BEETHOVEN: Violin Concerto in D, op. 61. Große Fuge, op. 133.
Wolfgang Schneiderhan (violin); Berlin Philharmonic Orchestra/Wilhelm Furtwängler.
Pristine PASC 370 TT: 63:09.

This CD is available from PRISTINE AUDIO

The star is blotted out by the sun. Like many good little Jewish boys, my father "took" violin lessons in the Twenties and Thirties, on the off-chance that he might turn into another Heifetz or Menuhin. It didn't work out that way. In fact, as long as I knew him, he never took his violin out of its case. I examined it more than he did. However, the Beethoven was undoubtedly his favorite concerto, with the Brahms running a close second. I also think Beethoven's concerto perhaps the finest ever written (for me, a fallen creature, the Tchaikovsky stands next in line), a major compositional miracle, in that Beethoven satisfies a concerto listener without writing a lot of notes, compared to just about any other standard violin concerto, including Tchaikovsky's or Bartok's.

In my mind, I tend to characterize a soloist who plays the Beethoven well as a wise elder, a mature personality who has reflected long about life, etc., etc. My favorite readings include Huberman/Szell, Milstein/Steinberg, Haendel/Kubelík, Neveu/Rosbaud, Heifetz/Munch. Of the younger violinists, I love Hilary Hahn's reading with Zinman.

If anything, Beethoven's score creates a conversation between equals -- soloist and orchestra having a philosophical exchange and coming into harmony three times, once for each movement. One looks in vain for storms or fireworks, the staples of the concerto. It has less wit than profound humor. Rather, it's like following the talk of two sages. Therefore, both soloist and orchestra matter equally. Although finger-dazzle may distract from deeper matters in other concerti, a star violinist is essentially a sitting duck in front of a slack orchestra, and a genius conductor can't carry a soloist who doesn't come up to snuff.

During Beethoven's long opening for orchestra alone, Furtwängler sets us up for perhaps the greatest interpretation of this score ever. One feels both total understanding of Beethoven's musical meanings and a simultaneous impression of magisterial interpretive freedom -- that he could go in any one of fifty directions with each phrase, each one exactly right, as if he contains a bottomless well of Beethoven. The Berlin Phil is … well, the Berlin Phil, one of the world's finest orchestras under its best director. Furtwängler's first movement, as long as some concertos and symphonies, keeps the listener moving along the narrative line. The conductor engineers a long, long build from a mid-level The second movement, symphonic variations on a theme not particularly suited to variation, goes by almost as a rhapsodic song. A lot of conductors take the third movement way too slowly and too heavily. Furtwängler's third movement lightly dances with that Romantic ideal of pastoral Greece (not for nothing did Disney's artists come up with fauns and centaurs in Fantasia).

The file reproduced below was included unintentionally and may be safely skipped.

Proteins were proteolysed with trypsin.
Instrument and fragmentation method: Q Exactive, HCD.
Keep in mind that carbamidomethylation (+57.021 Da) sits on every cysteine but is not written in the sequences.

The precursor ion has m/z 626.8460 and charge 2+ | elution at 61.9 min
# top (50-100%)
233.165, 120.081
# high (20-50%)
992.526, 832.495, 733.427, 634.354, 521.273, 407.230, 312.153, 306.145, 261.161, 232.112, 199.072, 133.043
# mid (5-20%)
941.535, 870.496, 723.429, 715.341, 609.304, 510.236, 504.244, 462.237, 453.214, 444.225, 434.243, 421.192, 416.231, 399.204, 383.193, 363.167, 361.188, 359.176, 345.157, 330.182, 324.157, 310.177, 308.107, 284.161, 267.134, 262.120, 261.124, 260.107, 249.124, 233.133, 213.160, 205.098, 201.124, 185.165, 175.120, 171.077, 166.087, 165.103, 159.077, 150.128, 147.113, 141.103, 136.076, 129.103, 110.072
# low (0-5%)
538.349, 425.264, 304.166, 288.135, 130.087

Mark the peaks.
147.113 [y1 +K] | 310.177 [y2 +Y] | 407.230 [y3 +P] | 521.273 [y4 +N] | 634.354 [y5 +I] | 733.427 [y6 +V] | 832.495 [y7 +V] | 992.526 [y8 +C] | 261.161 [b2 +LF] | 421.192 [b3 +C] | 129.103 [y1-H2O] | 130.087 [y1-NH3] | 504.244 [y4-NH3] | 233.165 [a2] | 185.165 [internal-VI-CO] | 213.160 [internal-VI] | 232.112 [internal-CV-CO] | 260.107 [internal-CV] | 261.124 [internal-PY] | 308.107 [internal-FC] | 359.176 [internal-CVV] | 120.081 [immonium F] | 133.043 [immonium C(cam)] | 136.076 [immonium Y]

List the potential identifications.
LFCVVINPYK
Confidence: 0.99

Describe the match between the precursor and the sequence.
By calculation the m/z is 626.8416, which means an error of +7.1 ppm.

However, the interpretation founders on Schneiderhan, a brilliant technician with spot-on intonation, full tone, and perfectly-executed double- and triple-stops. His ability to clarify counterpoint in the cadenzas amazes, and without resort to "broken" attacks. But Schneiderhan doesn't convey Furtwängler's level of insight. Fine when he comments on the orchestral matter underneath him -- a good ensemble player -- he stumbles when Beethoven puts him in the spotlight, dazed and way too careful, even dull. According to Furtwängler authorities (something I'm not), the performance to get is with Menuhin which I admit I haven't heard.

I've never cared for the Große Fuge (great fugue) from any of its orchestrators. To me, it belongs to the string quartet. I think of the score as an extremely intimate diary, rather than as a public monument. First, it gives the solo players a sense of struggle inherent in the music. Second, a great quartet can phrase more subtly, more flexibly, more variously than an orchestra. I suspect Furtwängler uses his own arrangement. The Berlin plays pretty raggedy. The dotted-rhythm passage near the opening relentlessly pounds and hectors, leaving the awesome power undoubtedly intended for annoyance and Excedrin Headache #133. It's the musical equivalent of TYPING IN ALL CAPS. On the other hand, a great string quartet, like the Hollywood or the Quartetto Italiano, for example, is far more supple and puts in lights and shades. The Berlin Phil sounds stodgy, mired in the music. So in all, Furtwängler doesn't change my mind.

Pristine's raison d' être is to present great performances in sound cleaned up and improved by present-day digital technology. Both performances come from live concerts in 1952 (Große Fuge) and 1953 (Violin Concerto). Producer and engineer Mark Obert-Thorn based his restoration on two mint-condition 1972 Unicorn LPs -- a good break, since Unicorn's sound was in general excellent for the time. The concerto sounds better than the fugue, but that's traceable, I think, to the original Berlin recordings. One can do a lot, even the miraculous, with old recordings, to the point where aesthetic/ethical questions arise. But there still is a wall you can't break through. The violin concerto, at any rate, is quite clear, the restoration capturing the breathing organism that was Furtwängler's Berlin Phil.

S.G.S.
(January 2014)